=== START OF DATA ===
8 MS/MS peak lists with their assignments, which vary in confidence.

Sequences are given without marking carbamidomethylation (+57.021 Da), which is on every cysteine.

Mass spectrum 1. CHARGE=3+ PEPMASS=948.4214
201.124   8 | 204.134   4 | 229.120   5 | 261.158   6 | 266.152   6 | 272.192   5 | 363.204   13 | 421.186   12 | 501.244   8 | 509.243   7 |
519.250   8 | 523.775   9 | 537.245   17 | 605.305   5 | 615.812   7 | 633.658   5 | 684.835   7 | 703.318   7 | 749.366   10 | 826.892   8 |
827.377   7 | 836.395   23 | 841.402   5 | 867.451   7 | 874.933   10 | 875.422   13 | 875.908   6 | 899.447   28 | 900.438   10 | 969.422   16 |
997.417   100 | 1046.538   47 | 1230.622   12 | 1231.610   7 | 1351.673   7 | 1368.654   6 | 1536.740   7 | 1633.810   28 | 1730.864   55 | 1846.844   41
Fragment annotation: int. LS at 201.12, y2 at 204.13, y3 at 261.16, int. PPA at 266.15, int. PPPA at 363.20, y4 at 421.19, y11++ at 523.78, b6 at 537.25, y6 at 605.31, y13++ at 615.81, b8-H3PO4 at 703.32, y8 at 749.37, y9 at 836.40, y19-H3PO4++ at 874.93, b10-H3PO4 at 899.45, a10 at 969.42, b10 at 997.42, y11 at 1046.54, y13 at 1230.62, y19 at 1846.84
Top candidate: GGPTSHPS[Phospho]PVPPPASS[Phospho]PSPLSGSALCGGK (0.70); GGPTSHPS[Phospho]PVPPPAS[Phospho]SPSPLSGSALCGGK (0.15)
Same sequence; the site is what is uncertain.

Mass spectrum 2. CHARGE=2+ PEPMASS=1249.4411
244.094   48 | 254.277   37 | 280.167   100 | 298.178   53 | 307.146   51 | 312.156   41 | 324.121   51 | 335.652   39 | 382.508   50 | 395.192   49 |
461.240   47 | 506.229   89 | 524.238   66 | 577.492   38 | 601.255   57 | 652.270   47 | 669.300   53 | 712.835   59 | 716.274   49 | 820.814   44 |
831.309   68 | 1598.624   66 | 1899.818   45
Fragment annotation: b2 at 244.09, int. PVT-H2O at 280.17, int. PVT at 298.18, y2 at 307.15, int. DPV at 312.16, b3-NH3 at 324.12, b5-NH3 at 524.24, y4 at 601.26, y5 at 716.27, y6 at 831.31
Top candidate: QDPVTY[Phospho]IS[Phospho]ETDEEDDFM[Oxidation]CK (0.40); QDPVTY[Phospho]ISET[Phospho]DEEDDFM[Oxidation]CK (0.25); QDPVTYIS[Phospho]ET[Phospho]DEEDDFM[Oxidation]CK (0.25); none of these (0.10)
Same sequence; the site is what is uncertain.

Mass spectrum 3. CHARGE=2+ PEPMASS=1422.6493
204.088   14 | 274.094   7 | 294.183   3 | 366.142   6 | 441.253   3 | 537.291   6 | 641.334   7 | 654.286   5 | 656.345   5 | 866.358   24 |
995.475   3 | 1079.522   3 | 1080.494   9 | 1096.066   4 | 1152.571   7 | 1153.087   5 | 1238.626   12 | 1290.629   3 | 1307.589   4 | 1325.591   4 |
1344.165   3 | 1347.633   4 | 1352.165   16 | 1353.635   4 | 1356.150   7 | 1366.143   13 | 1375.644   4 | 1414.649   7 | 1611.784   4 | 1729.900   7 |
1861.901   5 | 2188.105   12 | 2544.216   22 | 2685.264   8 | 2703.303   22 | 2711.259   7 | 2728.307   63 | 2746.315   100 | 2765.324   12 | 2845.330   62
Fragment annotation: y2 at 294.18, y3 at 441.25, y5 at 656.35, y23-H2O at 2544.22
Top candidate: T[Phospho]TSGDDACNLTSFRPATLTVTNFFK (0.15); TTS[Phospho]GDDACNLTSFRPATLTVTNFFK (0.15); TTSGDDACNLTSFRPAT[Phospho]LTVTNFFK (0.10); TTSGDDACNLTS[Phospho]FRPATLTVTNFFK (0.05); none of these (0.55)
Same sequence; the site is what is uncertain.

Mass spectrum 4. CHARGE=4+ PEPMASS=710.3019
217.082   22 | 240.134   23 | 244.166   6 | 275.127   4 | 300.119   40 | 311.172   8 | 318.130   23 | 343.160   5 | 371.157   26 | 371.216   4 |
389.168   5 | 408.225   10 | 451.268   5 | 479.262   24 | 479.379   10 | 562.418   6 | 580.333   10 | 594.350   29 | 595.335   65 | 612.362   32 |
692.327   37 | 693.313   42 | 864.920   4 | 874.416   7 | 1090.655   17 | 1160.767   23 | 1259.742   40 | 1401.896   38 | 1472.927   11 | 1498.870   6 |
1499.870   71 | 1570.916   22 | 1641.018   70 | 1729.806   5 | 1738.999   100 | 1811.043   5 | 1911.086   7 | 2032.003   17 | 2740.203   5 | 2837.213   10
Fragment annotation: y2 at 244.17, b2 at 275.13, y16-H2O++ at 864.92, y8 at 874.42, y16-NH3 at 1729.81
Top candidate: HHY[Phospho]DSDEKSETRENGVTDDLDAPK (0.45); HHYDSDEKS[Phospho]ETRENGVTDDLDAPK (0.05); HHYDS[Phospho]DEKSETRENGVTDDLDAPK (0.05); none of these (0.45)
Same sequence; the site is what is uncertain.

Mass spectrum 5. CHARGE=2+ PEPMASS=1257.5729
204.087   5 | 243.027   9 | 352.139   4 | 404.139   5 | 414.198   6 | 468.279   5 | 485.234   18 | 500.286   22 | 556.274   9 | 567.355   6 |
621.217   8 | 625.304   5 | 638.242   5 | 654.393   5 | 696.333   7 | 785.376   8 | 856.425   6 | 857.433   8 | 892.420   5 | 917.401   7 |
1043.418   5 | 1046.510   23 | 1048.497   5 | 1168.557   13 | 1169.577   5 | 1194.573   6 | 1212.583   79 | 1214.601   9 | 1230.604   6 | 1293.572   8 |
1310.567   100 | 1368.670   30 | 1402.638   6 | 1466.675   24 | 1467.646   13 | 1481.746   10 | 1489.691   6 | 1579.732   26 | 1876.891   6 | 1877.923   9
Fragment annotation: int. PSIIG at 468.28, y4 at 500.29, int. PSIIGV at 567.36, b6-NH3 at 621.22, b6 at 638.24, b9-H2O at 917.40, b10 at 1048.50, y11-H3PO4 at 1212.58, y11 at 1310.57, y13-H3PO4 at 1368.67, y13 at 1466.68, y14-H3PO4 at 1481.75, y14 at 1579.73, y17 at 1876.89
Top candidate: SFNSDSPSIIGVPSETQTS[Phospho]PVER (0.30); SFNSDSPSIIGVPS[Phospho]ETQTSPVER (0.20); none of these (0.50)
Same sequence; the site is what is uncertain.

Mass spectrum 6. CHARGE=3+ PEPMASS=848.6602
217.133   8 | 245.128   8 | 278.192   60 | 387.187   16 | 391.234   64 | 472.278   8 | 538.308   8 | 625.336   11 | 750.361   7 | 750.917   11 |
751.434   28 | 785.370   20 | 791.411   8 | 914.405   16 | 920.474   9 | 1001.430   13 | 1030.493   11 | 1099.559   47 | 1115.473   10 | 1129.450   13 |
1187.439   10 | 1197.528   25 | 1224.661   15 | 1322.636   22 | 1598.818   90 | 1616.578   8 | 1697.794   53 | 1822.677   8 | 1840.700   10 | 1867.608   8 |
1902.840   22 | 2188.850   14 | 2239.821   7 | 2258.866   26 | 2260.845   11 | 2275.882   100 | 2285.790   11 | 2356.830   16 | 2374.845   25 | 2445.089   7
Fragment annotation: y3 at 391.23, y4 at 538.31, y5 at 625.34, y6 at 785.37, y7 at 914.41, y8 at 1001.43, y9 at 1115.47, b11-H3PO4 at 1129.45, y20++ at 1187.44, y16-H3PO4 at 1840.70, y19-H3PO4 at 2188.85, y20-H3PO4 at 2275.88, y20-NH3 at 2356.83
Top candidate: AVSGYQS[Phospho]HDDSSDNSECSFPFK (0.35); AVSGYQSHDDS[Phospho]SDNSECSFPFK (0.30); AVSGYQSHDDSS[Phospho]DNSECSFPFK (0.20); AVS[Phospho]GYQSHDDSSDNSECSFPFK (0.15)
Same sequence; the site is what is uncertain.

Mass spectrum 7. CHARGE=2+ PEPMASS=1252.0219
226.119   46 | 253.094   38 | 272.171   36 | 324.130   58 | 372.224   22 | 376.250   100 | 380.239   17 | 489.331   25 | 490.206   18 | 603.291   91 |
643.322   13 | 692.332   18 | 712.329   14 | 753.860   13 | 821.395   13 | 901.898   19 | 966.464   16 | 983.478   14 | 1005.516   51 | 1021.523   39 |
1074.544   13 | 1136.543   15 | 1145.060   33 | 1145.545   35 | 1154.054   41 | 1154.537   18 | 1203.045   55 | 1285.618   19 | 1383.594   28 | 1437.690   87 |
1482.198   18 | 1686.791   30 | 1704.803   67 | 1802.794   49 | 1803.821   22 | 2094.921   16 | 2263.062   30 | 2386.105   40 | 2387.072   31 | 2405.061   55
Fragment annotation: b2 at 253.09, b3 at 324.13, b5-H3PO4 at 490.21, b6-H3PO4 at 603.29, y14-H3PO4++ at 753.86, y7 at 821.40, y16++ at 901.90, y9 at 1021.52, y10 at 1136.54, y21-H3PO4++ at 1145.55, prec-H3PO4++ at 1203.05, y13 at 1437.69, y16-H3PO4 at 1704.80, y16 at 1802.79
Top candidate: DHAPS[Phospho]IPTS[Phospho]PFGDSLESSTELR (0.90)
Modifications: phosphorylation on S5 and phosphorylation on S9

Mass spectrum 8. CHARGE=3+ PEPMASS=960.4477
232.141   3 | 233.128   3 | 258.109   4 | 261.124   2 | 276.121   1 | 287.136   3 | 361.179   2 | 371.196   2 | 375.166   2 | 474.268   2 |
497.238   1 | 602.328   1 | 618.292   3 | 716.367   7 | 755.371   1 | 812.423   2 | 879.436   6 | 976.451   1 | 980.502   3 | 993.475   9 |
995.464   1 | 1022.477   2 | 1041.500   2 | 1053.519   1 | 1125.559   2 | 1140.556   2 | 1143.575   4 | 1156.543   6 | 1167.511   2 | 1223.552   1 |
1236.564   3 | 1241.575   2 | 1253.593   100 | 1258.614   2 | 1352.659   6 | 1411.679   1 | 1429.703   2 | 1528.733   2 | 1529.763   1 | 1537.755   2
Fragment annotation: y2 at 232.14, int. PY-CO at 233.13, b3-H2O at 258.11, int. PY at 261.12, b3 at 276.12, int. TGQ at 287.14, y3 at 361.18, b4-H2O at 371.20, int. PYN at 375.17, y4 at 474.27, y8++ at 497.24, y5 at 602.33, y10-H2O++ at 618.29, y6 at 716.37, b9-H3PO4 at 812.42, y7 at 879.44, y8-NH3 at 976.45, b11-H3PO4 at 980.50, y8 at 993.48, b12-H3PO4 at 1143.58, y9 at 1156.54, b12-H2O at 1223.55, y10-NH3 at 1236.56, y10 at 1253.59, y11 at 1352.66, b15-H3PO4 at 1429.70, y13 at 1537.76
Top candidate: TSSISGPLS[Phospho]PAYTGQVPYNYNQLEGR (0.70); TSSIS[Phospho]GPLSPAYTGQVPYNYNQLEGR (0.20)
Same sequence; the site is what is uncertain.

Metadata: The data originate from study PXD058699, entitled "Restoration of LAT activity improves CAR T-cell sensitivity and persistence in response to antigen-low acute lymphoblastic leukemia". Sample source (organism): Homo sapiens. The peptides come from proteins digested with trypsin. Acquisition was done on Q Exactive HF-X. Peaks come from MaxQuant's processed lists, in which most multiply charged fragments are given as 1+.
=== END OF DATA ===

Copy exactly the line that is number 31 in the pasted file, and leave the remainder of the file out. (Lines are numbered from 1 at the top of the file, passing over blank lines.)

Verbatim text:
Fragment annotation: y2 at 244.17, b2 at 275.13, y16-H2O++ at 864.92, y8 at 874.42, y16-NH3 at 1729.81